Mengqi Ji murder: How tree DNA helped police close in on a young Missouri mother’s killer

On March 25, 2021, the body of 28-year-old Mengqi Ji was found buried in a shallow grave in Rock Bridge Memorial State Park near Columbia, Missouri. Above Mengqi’s burial site was a juniper tree that would eventually tell investigators who left her lifeless body buried there.

“48 Hours'” correspondent Peter Van Sant reports on the case in, “The Tree That Helped Solve a Murder” airing Saturday, December 10 at 10/9c on CBS and streaming on Paramount +.

Mengqi Ji and Joe Elledge
On Oct. 10, 2019, Joseph Elledge, then 23, reported his wife, Mengqi Ji, missing. Elledge told Columbia, Mo., police that he believed his wife may have left him and their 1-year-old daughter for another man with whom he said she had an online relationship.

District Attorney Dan Knight/Boone County DA’s Office


For over a year, Mengqi’s husband Joe Elledge, then 23, had been insisting that his wife took only her purse and disappeared sometime in the early morning hours of Oct. 8, 2019. “We didn’t have any big fights,” Elledge told detectives, “I think the last big fight was actually the week before. And it wasn’t really a big fight.”

In an interview with CBS affiliate KRCG, Elledge said he suspected that his wife had left him and their 1-year-old daughter for another man. “I know she was talking to somebody else on the side.” He said, “And I -— I didn’t know that until after she had left. But — I — you know—whatever — whatever she’s doin’ — I just hope she’s safe.”

Then-Boone County prosecuting attorney, Dan Knight, told Van Sant that even early on, he had doubts about Elledge’s story. Mengqi had left behind her passport, cellphone, house keys and car — but most importantly, she left behind her 1-year-old daughter. Knight told Van Sant “It became apparent early on that Mengqi would not have abandoned her child … She was a great mother.” There was also no evidence that the young mother had run away. No Uber rides, airline tickets or credit card activity were ever discovered by investigators.

Sixteen days after his wife vanished, Joe Elledge was arrested, but not on charges related to his wife’s disappearance. Dan Knight charged Elledge with child abuse, stemming from a photograph taken by his wife before she went missing, and sent to her mother in China. It was a picture of their baby’s bruised buttock. Mengqi had told her mother that Elledge pinched the infant when she would not stop crying.

Joe Elledge's muddy boots
At the time of Elledge’s arrest, officers had collected muddy boots from Joe and Mengqi’s apartment. The boots would prove to be a crucial piece of evidence in the case.

District Attorney Dan Knight/Boone County DA’s Office


The day he was arrested, Elledge’s apartment was searched, and among other crucial evidence in the disappearance of his wife, police seized a muddy pair of Elledge’s boots. “Just in case, down the road, they might be relevant?” Van Sant asked Knight. “Something was amiss, yes … They sensed it.”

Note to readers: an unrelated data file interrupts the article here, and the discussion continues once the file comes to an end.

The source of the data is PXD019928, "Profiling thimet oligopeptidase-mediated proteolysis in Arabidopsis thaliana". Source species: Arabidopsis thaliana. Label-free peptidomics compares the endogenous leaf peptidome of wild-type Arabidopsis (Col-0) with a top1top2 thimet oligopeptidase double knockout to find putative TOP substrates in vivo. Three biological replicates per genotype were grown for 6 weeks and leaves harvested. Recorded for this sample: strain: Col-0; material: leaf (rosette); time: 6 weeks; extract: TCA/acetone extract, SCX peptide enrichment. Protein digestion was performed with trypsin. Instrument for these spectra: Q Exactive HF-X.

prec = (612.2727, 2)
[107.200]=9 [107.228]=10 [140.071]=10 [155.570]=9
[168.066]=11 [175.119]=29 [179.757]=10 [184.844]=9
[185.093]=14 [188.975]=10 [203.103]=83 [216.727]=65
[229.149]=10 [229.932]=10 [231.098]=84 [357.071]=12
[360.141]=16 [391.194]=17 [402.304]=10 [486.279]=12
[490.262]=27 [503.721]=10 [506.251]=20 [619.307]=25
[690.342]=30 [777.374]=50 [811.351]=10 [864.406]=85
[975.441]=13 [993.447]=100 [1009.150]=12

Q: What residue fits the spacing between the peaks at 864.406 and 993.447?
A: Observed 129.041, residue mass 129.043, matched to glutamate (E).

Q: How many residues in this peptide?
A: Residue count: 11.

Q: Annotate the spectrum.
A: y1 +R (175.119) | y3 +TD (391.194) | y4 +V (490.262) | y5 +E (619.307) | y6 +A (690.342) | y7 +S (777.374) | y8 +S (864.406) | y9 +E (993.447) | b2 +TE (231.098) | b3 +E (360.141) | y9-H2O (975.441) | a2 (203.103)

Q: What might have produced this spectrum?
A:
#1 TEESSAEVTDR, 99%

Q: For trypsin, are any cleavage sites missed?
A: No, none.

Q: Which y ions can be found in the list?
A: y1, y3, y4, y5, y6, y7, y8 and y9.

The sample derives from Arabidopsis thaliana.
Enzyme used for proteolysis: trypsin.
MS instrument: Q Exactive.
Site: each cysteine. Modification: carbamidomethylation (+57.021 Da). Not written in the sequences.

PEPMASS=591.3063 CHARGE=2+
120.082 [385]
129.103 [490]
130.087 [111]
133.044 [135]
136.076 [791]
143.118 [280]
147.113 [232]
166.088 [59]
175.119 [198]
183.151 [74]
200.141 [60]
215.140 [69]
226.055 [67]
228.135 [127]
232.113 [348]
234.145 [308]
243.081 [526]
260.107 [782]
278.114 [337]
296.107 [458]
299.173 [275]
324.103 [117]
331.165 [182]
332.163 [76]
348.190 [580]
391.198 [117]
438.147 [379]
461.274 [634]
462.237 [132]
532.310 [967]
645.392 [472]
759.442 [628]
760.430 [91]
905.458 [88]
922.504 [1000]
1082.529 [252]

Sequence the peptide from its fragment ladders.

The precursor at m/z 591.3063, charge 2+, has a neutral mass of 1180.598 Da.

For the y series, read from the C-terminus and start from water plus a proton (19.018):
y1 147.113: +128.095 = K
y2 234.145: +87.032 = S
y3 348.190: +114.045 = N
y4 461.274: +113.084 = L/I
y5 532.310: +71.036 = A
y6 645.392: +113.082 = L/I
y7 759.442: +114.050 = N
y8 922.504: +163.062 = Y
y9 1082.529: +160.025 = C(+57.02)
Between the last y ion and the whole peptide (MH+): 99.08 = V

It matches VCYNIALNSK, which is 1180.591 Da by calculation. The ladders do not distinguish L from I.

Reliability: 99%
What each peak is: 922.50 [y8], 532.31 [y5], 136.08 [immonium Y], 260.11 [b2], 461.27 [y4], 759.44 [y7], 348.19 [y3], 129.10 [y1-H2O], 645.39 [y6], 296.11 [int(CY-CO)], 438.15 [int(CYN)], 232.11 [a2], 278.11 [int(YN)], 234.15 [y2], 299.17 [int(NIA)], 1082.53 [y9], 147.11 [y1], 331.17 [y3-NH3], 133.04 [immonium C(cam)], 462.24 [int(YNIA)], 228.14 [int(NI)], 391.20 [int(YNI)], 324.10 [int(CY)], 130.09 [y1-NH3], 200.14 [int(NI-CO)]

Knight also sensed something, and without having Mengqi Ji’s body, he made a bold move. Based on evidence he showed to Van Sant in this week’s “48 Hours” report, Knight charged Joe Elledge with first-degree murder. Charges were filed on Feb. 19, 2020 — just days before the United States began bracing itself for the global pandemic. “Then COVID basically shut down the court system,” Knight told Van Sant.

Elledge had been sitting in jail on a $500,000 bond for about a year, when on March 25, 2021, a hiker in Rock Bridge Memorial State Park went off the beaten path and noticed a shiny object in the woods. As he got closer, Steven Roberts realized he had spotted a woman’s purse. Then, using his walking stick to poke around, Roberts unearthed a skull and called police. A coroner would later determine that Steven Roberts had discovered Mengqi Ji’s remains.

Remembering Joseph Elledge’s muddy boots, Knight started researching cases that had used soil and gravel evidence to place people at the scene of a crime, and realized he had something even better — tree needles. With one call to a lab at the Missouri Botanical Garden, Knight set in motion the DNA testing of several juniper tree needles found stuck to the soles of Elledge’s boots.

“Plants have DNA just like people?” Van Sant asked the garden’s plant geneticist Christine Edwards. “Absolutely,” she answered, “Every living organism in the planet has DNA.”

After carefully removing the needles stuck to the bottom of Elledge’s boots and extracting their DNA, Edwards’ coworker, Alex Linan, was assigned to climb several juniper trees surrounding Mengji’s grave. He meticulously numbered each tree and then scaled them one by one, picking fresh needles from the highest branches. Linan joined Van Sant at the gravesite to explain: “This involved a ladder and a 10, 15-foot-long pole pruner so that we could make sure that the needles that we were getting came from the exact tree.”

Juniper needle evidence
Juniper tree needles found stuck to the soles of Elledge’s boots were tested for DNA and  compared to the DNA from needles gathered in the field.

CBS News


Back at the lab, DNA from the needles extracted from Joe Elledge’s boots was compared to the DNA from needles gathered in the field, and there was an exact match to the tree that stands directly over Mengqi Ji’s burial site. Peter Van Sant asked Christine Edwards what that moment was like for her. “Really exciting,” she said, “I think I yelled, “We got him … He was actually there … No doubt in my mind. He was there.”

“Who’d ever thought it?” said Knight, “DNA from these juniper trees helped solve this crime.” To which Van Sant responded, “I’ve never heard of anything like this before in my entire career at 48 Hours.” 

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